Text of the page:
“The way we make art, and the way we express our feelings and our relationships with people, can move through time and space,” Burns said. “It can come with us in life, and that was the goal of the work in the project we made, [to show] that love doesn’t stop.  And it can keep changing effortlessly as you get older and as life goes forward.”  

And it all started with fruit.  

“Fallen Fruit of the Skirball”, Skirball Cultural Center, 2701 N. Sepulveda Blvd.

phone: 310-440-4500

Hours: Tues.–Fri., 12:00–5 p.m., Sat.–Sun., 10 a.m.–5 p.m., Closed Mondays

Admission: Free

Keeping Your Head If Your Child Intermarries

When you first learn that your child is — or might be — marrying someone who’s not Jewish, you may not feel like celebrating. This can be a difficult and stressful occasion instead of the joyous one you had hoped for. To help you, here are a series of tips from people whose children have intermarried, as well as from outreach professionals and counselors.

  • When your child first tells you about her engagement, congratulate her and express your love for her. First impressions are very powerful, and if you react coldly to the news, your child may remember your response for a long time.
  • As soon as you have an opportunity, congratulate your child’s partner and express your love for him. This can be a powerful way to welcome your child’s partner into your family.
  • Treat your child as an adult. If he feels that you are speaking to him as one adult to another, and not as an anxious parent to a child, he’ll be more receptive of your opinions.
  • Assume that your child has good judgment. If you think she is ignoring something, don’t tell her. Ask her if she has thought of it. You won’t always agree, but knowing that she and her partner are thinking things through will help. Don’t lecture or be judgmental.
  • Accept your child’s partner for who he is. Pushing people to be different creates resistance to change. People are much more likely to change when they feel respected and accepted.
  • Remember that it’s not your fault. If your child chooses a partner of a different religion; it’s not because you didn’t give her a strong Jewish identity or because she’s rejecting you. She’s choosing a partner of a different religion because she fell in love with the partner, and the partner’s religion — or your parenting — had very little to do with that decision.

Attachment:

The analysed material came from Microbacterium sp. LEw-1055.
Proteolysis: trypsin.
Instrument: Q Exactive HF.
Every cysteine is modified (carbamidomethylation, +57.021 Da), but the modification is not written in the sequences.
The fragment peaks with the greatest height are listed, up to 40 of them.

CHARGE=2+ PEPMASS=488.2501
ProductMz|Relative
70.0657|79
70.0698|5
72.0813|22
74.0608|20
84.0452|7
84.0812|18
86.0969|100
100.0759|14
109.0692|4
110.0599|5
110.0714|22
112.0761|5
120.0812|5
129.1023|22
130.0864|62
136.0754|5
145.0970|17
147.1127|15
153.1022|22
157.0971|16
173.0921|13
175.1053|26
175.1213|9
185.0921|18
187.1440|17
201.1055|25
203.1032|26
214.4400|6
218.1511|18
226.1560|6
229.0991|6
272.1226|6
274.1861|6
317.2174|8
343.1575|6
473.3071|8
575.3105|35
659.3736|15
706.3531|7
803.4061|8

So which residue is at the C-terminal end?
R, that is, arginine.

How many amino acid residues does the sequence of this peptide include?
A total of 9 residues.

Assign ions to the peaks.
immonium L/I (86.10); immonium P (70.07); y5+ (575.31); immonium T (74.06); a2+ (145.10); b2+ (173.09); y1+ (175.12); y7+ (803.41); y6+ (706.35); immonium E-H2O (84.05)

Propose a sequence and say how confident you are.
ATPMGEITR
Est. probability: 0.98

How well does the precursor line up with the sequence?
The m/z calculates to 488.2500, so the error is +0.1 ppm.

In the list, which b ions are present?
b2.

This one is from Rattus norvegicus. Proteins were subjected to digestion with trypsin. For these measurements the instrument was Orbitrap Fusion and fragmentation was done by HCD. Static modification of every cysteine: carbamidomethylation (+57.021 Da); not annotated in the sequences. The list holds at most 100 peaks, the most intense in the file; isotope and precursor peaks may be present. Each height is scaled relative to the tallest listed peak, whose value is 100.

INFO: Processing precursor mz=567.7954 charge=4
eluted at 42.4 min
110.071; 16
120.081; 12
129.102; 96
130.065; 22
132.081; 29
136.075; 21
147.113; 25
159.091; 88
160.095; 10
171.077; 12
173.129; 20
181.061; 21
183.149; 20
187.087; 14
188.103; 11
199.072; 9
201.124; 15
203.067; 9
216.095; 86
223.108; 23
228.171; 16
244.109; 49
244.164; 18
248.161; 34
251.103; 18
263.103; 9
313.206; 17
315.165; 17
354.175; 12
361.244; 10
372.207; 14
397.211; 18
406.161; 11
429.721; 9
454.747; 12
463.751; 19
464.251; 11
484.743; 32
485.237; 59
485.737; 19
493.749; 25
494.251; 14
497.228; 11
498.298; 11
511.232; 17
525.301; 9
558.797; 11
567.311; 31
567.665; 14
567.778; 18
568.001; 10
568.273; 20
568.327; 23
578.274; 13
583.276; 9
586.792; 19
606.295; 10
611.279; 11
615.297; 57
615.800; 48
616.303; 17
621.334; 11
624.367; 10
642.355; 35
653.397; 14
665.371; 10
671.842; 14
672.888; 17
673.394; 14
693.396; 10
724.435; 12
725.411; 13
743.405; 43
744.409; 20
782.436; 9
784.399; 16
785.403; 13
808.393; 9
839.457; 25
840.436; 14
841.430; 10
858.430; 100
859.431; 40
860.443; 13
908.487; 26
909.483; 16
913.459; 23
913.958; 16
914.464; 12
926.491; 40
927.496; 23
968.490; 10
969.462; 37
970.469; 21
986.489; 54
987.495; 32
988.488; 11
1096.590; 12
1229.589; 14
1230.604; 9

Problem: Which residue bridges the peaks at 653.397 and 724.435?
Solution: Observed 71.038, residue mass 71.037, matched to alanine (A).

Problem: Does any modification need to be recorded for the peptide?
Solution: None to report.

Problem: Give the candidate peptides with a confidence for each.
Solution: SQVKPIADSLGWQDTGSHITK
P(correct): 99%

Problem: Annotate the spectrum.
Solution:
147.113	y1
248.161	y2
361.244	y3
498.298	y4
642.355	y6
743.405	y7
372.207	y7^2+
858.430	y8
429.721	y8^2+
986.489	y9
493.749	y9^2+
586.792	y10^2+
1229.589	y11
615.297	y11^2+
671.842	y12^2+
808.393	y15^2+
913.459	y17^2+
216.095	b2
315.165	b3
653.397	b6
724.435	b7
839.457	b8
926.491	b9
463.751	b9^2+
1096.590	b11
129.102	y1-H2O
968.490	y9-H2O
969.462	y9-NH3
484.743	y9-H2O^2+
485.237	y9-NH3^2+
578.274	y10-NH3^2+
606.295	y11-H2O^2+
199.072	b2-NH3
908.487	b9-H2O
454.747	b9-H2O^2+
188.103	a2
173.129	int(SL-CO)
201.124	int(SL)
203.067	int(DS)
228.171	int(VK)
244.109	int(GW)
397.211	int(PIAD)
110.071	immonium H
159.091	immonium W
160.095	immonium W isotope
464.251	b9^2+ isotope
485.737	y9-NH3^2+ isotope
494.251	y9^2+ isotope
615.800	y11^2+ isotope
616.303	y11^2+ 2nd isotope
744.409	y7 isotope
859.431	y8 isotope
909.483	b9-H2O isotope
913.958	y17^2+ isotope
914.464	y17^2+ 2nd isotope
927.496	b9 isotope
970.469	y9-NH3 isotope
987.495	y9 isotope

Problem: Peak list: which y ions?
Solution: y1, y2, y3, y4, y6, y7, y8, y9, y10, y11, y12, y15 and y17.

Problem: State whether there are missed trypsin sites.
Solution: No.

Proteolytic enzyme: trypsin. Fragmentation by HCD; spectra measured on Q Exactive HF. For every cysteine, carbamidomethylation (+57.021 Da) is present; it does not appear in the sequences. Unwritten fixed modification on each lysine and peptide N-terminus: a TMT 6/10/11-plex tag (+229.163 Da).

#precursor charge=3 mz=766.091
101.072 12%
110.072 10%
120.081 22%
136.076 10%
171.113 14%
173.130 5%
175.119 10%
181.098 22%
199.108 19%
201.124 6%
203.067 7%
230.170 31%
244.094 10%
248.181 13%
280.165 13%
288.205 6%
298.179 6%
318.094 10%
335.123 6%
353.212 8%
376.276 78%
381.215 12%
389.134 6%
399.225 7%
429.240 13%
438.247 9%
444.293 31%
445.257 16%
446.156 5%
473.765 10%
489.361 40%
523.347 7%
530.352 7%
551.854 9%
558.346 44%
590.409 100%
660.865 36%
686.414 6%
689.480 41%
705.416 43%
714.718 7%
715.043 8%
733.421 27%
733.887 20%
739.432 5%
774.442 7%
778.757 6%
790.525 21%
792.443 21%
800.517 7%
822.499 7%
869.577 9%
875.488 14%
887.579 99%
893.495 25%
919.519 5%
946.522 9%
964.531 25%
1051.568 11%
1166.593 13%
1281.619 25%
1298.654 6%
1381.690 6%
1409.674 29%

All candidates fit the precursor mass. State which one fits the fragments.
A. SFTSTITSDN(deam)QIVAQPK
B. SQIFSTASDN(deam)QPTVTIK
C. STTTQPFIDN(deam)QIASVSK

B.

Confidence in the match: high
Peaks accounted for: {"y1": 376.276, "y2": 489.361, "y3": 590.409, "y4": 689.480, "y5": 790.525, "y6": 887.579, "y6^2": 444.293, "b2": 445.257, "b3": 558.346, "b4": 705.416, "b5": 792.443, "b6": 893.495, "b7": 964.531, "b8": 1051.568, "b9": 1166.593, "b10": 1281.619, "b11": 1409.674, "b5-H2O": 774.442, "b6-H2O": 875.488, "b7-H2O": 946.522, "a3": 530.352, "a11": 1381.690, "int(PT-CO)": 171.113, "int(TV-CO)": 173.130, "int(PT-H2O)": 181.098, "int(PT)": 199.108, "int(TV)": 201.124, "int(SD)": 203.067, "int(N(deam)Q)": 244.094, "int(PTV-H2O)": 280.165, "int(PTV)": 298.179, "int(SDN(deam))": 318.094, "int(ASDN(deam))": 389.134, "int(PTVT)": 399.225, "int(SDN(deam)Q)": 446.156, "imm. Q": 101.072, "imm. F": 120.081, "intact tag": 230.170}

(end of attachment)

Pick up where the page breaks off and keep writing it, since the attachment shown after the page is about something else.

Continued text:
• Learn about the religion and background of your child’s partner. The more you know about where your child’s partner came from, the better you will understand your child’s and his partner’s religious decisions. If you are knowledgeable about your child’s partner’s religion, it’s more likely your child will listen to your perspective. Notice any and all similarities between their values and your Jewish values and discuss these similarities with your child’s fiancee and her family.
  • Let your child know you want to be involved in her life. Ask what her plans are and ask to be included and informed. Be truthful about what you would like, but understand that your wishes won’t always be fulfilled.
  • Be honest about your feelings for Judaism and talk about them. Let your child and her partner hear how Judaism works in your life and why it has an important place for you. Before you discuss what Judaism means to you, it may be helpful to make a list of those Jewish practices and values which are meaningful to you.Once you clarify for yourself where your commitments to the Jewish religion and the Jewish people lie, you are better able to communicate with your children on this important and sensitive subject. Also be honest about your doubts and complaints about Judaism.
  • Invite your child and his partner to share in your holiday observances and celebrations and to accompany you to temple when you go. Invite them to help you prepare for these occasions, thus providing an opportunity to teach about the holidays, their rituals and symbolic foods. You can be an ambassador to Judaism.
  • Celebrate your child and her partner’s efforts to participate in Jewish rituals. Don’t criticize them for not observing the way you do.
  • If possible, invite the family of your child’s partner for a small gathering just before or just after the wedding. Both are good opportunities to share your mutual joy over your children’s wedding.
  • If your child is having an interfaith wedding ceremony, offer to assist with one of the interfaith aspects, like helping them find someone who will create an interfaith ketubbah (marriage contract). This gesture of acceptance can create a lot of good will.
  • Don’t bring up grandchildren immediately. Your child has enough to worry about with planning a wedding, and this may add to the stress level or touch on a sore subject between you and him. However, if your child and his partner have started talking about children, it is OK to offer your input about how you would like them raised. Our children do want to please us and gently explaining your wishes can affect your child’s decisions.

(Compiled by the staff of InterfaithFamily.com.)